The Diamond Makers
BBC2 9:30pm Thursday 27th January 2000
Back in the 1950s
the scientists from General Electric were not the only ones trying
to make diamonds. Unknown to them, in a magnificent old hunting
palace on the outskirts of Stockholm, the Swedish electrical company
ASEA had already been funding an eccentric independent scientist
called Baltzar von Platen to look into making diamonds.
Von Platen made
sure that the most valuable members of the team left the room when
the press was operating. The problem for the Swedish team was that
their machine was so complicated that every time they put the apparatus
under pressure and something broke, it took a whole day to unravel
and rebuild it. Eventually they too realised that by adding iron
carbide to the graphite sample it lowered graphite's melting point
and that as more and more graphite was dissolved in the metal, it
became saturated. They were sure that they had cracked the theory
of making diamonds.
In 1949 they hired a team of five scientists and engineers, headed
by Erik Lunblad. The top secret project was called Quintus and Von
Platen's lab became known as the Quintuslaboratorium. Von Platen
was an extraordinary man who had invented the fridge. That is why
ASEA took him seriously. His dream was nothing less than to invent
a machine that could make Koh-i-Noor diamonds.
General Electric, Von Platen's team knew that high pressure and
high temperature was needed to break graphite's atomic bonds. And
like General Electric they had a difficult time making a machine
strong enough to create those conditions. Their diamond press had
a completely different design. It had six pyramid-shaped anvils,
which when pressed together formed a sphere around a sample of graphite.
The whole structure was encased in a strong copper jacket and suspended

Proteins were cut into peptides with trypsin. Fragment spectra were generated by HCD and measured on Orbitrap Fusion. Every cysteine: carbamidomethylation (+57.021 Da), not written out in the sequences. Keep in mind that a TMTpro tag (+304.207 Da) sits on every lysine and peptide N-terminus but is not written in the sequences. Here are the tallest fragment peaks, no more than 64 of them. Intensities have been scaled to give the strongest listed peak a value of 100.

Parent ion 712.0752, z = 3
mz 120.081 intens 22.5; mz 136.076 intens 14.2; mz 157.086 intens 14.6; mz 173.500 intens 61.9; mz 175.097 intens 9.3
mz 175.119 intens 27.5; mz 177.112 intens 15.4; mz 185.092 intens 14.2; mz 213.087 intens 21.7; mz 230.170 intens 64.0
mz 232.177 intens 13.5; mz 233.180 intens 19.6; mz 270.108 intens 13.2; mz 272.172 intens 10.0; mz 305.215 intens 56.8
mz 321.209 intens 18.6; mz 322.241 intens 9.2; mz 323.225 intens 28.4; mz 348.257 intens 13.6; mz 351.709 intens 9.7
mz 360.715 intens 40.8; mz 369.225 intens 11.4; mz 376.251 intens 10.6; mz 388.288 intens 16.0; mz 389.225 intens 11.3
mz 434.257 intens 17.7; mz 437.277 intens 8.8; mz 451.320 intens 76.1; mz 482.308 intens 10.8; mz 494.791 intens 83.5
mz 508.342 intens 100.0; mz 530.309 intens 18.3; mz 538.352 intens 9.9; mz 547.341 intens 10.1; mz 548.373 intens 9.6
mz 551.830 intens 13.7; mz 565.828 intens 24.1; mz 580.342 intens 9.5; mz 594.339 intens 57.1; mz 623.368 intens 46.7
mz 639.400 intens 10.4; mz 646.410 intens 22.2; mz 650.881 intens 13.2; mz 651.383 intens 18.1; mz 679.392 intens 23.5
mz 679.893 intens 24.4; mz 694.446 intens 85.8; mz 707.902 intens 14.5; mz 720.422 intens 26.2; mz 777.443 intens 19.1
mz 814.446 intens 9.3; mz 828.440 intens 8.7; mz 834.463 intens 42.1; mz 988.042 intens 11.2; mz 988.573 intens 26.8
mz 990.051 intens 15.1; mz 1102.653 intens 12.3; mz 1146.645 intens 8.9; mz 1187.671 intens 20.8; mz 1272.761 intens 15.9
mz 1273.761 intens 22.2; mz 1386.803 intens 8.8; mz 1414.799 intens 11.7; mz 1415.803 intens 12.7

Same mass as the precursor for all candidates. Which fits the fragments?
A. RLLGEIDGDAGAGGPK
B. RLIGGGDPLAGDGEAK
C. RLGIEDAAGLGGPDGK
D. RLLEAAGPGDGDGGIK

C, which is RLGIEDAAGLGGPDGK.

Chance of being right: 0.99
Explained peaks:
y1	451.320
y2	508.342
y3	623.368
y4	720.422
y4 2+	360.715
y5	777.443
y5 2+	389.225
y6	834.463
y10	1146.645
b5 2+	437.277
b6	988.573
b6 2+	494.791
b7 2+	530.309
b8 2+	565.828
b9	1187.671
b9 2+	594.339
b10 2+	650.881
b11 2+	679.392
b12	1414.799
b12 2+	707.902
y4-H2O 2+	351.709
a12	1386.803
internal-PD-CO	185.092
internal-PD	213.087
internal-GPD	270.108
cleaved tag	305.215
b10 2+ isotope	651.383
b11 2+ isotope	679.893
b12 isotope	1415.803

in an alchohol-filled tank at 6000 atmospheres of pressure. But
it was highly dangerous.
If a leak appeared,
it would create a high-velocity alcohol jet capable of drilling
right through a hand. The whole device was capable of producing
over 50,000 atmospheres and the graphite sample was surrounded by
thermite which, although it could raise the temperature by 2000°C,
was unstable and, combined with the alcohol, potentially explosive.
16th 1953, nearly a year before General Electric, Erik Lundblad
ran the high pressure press at 83,000 atmospheres and about 2000°C
for a full hour. On unwrapping the carbon parcel, he was astonished
- he found diamond crystals, no bigger than grains of sand. Unfortunately
for Von Platen, ASEA decided to keep the experiment a secret in
case a competitor stole their secret, and the experiment was not
duplicated or published - a condition of recognition for scientific
inventions - until after General Electric's announcement.
As a result
the world has never officially recognised that it was Von Platen's
team who in fact had made the first synthetic diamond.
Back to the The Diamond Makers programme page.